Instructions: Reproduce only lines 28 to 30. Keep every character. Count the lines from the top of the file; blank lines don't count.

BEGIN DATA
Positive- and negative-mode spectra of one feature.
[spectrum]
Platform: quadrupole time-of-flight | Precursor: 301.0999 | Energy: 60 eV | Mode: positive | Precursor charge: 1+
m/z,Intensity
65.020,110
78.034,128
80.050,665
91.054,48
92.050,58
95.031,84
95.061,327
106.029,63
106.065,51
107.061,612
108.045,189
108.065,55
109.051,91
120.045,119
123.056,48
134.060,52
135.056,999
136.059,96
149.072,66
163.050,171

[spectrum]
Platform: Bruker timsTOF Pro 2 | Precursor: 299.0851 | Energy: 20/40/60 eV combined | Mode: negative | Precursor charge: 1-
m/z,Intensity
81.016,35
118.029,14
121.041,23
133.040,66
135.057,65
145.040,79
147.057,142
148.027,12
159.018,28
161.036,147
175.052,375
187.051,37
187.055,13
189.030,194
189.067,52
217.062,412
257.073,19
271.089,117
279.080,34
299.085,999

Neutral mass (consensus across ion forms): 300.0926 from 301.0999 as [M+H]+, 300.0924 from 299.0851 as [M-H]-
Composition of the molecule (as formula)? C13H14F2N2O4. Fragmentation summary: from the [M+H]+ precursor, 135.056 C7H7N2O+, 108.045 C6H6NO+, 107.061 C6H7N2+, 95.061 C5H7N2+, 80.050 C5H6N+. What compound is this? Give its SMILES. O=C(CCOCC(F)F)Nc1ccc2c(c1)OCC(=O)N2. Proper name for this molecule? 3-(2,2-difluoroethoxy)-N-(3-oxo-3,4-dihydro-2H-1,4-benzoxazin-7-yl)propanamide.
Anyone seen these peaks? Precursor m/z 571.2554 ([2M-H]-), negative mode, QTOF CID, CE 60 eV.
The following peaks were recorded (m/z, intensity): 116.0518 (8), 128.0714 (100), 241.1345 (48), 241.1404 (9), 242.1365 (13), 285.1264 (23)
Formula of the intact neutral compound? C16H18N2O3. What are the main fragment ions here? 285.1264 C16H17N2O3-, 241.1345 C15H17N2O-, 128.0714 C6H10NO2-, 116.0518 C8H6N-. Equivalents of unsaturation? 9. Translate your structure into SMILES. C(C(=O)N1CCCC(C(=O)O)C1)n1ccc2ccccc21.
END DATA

81.016,35
118.029,14
121.041,23